Saturday, December 01, 2007

Longevity Pill (Update)

Those following anti-aging research will remember the headlines (like here and here) the Sinclear Lab at Harvard University made with their research on resveratrol, an anti-aging molecule (found in red wine). This article published last year in Nature showed that "resveratrol shifts the physiology of middle-aged mice on a high-calorie diet towards that of mice on a standard diet and significantly increases their survival....These data show that improving general health in mammals using small molecules is an attainable goal, and point to new approaches for treating obesity-related disorders and diseases of ageing".

This research is fascinating and important stuff! And the latest issue of Nature updates this research. See the scoop here. Researchers have now created compounds that are 1000 times more potent than resvertrol. The MIT Technology Review also has a story here entitled "The Longevity Pill". Here is a sample:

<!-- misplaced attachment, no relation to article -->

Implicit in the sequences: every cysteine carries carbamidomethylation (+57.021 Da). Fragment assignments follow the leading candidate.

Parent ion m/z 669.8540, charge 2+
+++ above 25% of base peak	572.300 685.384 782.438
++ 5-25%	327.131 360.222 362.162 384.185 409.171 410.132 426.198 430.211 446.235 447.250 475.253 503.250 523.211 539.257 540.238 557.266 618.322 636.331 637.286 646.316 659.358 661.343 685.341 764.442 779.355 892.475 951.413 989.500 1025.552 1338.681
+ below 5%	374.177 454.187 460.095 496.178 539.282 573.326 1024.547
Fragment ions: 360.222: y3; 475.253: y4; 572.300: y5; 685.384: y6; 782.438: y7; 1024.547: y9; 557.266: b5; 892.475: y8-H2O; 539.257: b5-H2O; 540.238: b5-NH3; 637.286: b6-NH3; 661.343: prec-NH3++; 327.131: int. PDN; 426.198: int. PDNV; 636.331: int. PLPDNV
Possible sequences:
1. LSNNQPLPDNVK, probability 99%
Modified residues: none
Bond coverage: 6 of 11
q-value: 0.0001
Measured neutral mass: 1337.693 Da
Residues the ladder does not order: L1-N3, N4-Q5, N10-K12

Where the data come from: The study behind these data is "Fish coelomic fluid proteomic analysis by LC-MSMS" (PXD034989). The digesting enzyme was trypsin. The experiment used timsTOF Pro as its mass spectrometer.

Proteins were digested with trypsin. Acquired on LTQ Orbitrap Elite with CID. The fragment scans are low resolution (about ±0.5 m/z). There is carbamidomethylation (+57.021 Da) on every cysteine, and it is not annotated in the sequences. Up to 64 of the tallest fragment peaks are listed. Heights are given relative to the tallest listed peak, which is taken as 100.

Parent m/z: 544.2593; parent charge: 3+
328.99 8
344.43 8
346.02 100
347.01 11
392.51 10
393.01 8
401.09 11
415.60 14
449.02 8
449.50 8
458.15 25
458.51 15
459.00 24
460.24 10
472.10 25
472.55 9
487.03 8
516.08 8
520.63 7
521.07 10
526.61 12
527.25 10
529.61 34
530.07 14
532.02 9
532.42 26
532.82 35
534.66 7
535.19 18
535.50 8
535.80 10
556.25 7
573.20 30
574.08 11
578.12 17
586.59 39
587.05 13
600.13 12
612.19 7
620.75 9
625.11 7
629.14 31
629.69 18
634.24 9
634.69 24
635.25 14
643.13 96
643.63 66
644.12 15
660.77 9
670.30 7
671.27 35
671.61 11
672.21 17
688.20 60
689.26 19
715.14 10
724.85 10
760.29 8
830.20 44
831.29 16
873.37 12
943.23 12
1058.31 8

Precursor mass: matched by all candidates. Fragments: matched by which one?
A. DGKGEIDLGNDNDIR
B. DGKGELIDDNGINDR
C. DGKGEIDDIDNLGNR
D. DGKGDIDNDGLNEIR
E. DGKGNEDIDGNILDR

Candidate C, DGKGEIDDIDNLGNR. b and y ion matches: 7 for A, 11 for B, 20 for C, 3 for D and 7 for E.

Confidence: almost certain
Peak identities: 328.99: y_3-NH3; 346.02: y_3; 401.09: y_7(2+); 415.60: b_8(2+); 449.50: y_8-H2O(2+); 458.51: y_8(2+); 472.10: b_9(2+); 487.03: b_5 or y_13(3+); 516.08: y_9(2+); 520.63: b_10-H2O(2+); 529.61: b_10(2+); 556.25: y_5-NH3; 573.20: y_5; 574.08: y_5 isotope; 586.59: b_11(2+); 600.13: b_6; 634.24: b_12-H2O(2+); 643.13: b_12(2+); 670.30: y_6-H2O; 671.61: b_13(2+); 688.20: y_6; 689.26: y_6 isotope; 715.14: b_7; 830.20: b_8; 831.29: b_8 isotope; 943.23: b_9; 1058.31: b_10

A novel group of drugs that target a gene linked to longevity could provide a way to turn back the clock on the diseases of aging. The compounds are 1,000 times more potent than resveratrol, the molecule thought to underlie the health benefits of red wine, and have shown promise in treating rodent models of obesity and diabetes.

Human clinical trials to test the compounds in diabetes are slated to begin early next year, according to Sirtris Pharmaceuticals, based in Cambridge, MA, which developed the drugs. "As far as I'm aware, this is the first anti-aging molecule going into [testing in] man," says David Sinclair, a biologist at Harvard Medical School, in Boston, and cofounder of Sirtris. (See "The Enthusiast.") "From that standpoint, this is a major milestone in medicine."

The new drugs target an enzyme called SIRT1, which belongs to a class of proteins known as sirtuins that have been shown to lengthen life span in lower organisms. Sinclair and others theorize that activating these enzymes, which play a role in cell metabolism, mimics the effects of caloric restriction--a low-calorie but nutritionally complete diet that dampens disease and boosts longevity in both invertebrates and mammals.

The first anti-aging molecule is going to be tested in a human!!....

O brave new world
That has such people in't.